By BRIANNA KWASNIK
Faith John was about to leave the International Finals Youth Rodeo when her friend suggested she check the scores one more time—just in case.
The 18-year-old Punta Gorda resident was shocked to find out she won the “All Around Cowgirl” title for the event, held in Shawnee, Oklahoma last month.
“I had no idea that I won it (the title), because most girls were in three to four events, and I was in two,” she said. “I was in total shock.”
The All Around Cowboy and Cowgirl are the top money earners for the duration of the six-day span. Their earnings from every event and from each round are totaled up at the end, and the winner is determined. She participated in team roping and breakaway roping.
John took home $5,700 for her performances.
More than 825 competitors participated in the 27th annual International Finals Youth Rodeo, including those from DeSoto County. The top 15 contestants with the highest average scores from each event progressed to compete in the finals.
“These athletes gave it their all, proving that they deserve these hard-earned titles,” said interim director of the International Finals Youth Rodeo Stephanie Meiler-Gideon.
“With contestants from 31 states, Australia and New Zealand, the IFYR rings together the world’s top youth rodeo competitors,” she added.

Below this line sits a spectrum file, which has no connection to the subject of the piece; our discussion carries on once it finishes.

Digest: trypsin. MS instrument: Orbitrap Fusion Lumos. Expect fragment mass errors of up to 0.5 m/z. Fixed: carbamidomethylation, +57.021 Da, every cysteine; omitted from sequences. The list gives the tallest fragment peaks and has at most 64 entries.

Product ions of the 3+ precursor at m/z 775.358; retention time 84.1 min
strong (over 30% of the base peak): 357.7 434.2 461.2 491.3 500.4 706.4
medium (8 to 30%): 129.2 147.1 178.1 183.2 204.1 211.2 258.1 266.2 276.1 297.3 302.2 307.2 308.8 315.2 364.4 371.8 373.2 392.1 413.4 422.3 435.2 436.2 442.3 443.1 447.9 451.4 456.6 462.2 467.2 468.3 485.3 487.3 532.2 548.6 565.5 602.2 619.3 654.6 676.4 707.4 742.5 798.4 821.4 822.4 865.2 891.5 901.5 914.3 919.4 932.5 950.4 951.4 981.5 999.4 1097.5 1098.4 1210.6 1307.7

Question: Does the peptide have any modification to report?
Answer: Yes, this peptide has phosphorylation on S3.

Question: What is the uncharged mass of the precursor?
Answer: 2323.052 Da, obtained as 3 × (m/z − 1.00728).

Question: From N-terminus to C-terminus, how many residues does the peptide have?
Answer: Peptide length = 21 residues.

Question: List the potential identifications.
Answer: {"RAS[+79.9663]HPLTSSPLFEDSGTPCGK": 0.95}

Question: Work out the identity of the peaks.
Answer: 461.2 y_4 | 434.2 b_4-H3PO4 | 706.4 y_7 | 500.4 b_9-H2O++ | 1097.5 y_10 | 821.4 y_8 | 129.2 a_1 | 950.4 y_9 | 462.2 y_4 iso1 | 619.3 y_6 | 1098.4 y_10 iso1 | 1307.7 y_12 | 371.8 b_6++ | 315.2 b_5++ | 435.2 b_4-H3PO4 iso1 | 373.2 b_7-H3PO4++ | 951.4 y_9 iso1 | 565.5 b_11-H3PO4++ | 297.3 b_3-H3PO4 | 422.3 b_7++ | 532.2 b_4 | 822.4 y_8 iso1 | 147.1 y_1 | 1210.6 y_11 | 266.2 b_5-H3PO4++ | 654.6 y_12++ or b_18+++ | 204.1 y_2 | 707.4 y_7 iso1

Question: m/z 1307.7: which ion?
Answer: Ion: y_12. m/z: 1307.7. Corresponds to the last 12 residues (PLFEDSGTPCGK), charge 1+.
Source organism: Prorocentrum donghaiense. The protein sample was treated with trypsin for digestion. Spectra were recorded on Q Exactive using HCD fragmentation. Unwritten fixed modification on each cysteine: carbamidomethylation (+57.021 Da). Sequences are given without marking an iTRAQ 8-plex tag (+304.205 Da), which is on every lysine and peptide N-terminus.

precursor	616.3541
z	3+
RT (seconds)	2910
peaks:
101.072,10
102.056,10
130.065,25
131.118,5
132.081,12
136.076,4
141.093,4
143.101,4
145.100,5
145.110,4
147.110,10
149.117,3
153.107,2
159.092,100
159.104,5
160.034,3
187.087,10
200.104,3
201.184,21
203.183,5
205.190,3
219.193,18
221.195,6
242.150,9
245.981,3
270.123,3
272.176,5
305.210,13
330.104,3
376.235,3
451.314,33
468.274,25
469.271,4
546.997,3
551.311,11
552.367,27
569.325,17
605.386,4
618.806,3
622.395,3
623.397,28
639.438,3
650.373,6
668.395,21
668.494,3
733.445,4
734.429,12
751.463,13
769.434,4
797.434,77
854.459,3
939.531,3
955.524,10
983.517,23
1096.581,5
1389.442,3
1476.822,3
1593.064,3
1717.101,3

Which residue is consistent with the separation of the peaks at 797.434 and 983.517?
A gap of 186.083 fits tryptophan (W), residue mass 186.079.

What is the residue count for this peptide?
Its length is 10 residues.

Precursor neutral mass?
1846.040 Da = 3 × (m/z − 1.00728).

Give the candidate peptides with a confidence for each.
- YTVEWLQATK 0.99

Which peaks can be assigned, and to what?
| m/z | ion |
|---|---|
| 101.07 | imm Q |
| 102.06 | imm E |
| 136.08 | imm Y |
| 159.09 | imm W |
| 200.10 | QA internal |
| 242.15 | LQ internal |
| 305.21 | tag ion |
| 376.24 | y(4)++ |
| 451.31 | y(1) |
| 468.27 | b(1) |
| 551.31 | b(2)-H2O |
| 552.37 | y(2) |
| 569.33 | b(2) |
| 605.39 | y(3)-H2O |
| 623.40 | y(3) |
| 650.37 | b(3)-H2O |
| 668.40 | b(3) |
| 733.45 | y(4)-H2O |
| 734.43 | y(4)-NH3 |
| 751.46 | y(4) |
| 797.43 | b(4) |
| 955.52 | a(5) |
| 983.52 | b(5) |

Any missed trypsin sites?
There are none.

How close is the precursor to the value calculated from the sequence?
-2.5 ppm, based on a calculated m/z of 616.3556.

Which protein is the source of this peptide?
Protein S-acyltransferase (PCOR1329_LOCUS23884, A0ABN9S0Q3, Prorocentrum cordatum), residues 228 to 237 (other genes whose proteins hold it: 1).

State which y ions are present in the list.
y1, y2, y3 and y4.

In team roping, two ropers, a “header” and a “heeler” compete together.
The header ropes the head of the steer and brings him across the arena, and the heeler ropes the feet of the steer.
“When both horses are facing each other at the run, that’s when the time stops,” John explained.
If the heeler catches only one leg, it’s a five-second penalty. If they catch two legs, there’s no penalty.
John started roping a decade ago. She said she comes from a family of ropers, and her father and her uncle have both roped, too. Her family is supportive of her rodeo career, taking her to all of her events, regardless of whether it’s just down the road, or out of state, she said.
At their Punta Gorda home, she has five horses. She can’t remember a time when her family didn’t have a horse.
She’s lost count of how many rodeos in which she has competed. She was involved in the Arcadia Youth Rodeo, which holds competitions every month.
“I’d go to pretty much everything they had to go compete,” she said.
The International Finals Youth Rodeo was her largest rodeo.
“It means a lot because I put in a lot of work trying to be the best I can,” John said.
John graduated from Sonshine Christian Academy in Fort Myers this year. Next month, she will head off to Cisco College in Cisco, Texas, where she plans to study nursing. She will also compete on the college rodeo team.
After college, John hopes to become a nurse, but plans to still compete in rodeos, too.